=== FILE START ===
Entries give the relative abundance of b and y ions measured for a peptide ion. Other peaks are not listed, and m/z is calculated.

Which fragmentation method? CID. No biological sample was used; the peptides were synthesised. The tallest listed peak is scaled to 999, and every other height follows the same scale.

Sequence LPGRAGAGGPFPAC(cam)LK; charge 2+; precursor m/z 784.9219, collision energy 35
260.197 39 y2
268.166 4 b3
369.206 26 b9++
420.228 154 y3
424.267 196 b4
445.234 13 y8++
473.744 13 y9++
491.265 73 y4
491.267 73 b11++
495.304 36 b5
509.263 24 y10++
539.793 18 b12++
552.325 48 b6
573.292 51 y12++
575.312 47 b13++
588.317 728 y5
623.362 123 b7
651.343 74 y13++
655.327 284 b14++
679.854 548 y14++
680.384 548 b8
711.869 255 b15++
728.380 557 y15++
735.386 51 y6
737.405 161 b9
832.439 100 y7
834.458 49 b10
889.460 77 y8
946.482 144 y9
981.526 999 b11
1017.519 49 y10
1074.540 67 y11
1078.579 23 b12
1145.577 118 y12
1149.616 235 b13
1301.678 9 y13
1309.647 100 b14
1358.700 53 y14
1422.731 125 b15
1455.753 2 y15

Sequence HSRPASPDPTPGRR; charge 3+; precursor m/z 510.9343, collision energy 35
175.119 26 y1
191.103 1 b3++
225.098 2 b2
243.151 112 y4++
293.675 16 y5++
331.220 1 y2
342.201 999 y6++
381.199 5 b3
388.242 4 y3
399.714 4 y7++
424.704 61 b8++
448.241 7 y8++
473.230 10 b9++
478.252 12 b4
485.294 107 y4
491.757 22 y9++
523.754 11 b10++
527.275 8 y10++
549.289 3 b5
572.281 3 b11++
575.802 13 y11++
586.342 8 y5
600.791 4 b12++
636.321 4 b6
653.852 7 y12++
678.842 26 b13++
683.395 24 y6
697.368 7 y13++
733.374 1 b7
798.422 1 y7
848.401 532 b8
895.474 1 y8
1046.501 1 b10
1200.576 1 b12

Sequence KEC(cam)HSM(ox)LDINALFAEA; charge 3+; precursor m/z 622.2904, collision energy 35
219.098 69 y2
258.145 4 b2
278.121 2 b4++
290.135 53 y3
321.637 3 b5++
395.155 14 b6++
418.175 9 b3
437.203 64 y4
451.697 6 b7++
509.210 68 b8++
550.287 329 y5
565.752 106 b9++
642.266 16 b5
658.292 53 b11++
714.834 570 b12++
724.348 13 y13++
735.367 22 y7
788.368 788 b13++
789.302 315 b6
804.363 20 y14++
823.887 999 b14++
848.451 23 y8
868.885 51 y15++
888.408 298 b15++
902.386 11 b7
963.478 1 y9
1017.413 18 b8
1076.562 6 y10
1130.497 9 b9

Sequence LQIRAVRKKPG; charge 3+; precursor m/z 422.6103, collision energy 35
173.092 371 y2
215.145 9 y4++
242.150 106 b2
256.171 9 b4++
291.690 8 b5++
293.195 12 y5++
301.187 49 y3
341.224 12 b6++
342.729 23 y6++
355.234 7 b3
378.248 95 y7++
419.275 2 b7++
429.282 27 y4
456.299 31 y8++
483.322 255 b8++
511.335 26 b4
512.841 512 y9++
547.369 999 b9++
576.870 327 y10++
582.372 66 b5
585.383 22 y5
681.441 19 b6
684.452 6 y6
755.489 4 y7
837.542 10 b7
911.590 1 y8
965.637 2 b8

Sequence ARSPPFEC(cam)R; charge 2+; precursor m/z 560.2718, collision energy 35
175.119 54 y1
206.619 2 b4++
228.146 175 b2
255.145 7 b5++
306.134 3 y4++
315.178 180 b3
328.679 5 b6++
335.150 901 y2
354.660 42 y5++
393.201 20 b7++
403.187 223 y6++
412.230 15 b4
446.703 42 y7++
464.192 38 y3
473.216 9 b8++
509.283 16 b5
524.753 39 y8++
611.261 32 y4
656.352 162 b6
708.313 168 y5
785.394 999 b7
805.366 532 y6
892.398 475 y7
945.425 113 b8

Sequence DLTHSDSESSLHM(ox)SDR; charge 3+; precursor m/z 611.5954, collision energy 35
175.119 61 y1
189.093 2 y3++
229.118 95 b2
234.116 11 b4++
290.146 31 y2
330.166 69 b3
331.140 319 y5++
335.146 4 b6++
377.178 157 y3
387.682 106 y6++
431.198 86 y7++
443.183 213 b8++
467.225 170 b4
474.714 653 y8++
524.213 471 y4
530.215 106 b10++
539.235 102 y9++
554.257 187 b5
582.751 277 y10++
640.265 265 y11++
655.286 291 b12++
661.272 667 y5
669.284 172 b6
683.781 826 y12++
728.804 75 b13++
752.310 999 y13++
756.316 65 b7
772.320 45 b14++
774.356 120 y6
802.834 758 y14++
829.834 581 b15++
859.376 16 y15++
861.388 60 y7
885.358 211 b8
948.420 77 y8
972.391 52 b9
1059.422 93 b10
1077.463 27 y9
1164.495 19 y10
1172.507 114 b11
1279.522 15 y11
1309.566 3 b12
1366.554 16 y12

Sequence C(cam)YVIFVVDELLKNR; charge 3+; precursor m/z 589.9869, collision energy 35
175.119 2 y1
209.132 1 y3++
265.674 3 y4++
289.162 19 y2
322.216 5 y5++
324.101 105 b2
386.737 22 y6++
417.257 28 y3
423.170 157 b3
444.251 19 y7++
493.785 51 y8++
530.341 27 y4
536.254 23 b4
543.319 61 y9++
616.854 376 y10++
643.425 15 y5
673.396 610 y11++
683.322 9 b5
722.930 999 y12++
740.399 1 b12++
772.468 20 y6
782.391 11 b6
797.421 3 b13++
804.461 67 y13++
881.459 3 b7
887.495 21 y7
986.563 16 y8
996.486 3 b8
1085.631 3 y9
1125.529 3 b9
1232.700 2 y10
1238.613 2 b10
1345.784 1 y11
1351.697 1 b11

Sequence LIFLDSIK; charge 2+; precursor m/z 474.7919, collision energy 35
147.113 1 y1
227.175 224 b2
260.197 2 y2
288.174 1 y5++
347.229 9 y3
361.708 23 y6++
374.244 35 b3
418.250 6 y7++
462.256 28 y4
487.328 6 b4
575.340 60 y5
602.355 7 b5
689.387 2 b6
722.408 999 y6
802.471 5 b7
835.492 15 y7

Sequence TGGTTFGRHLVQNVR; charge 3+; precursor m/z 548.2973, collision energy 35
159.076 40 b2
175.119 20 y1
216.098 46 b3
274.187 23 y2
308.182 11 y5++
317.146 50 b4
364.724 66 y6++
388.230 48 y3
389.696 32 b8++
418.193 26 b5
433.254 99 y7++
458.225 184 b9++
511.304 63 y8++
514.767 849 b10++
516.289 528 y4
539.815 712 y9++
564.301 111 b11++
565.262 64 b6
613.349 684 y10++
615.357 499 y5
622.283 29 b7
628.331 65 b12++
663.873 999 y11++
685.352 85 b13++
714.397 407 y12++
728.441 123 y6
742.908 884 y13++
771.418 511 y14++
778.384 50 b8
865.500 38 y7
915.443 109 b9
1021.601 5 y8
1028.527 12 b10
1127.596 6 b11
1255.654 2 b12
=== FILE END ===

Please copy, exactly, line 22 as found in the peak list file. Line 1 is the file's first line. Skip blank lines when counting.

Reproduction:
655.327 284 b14++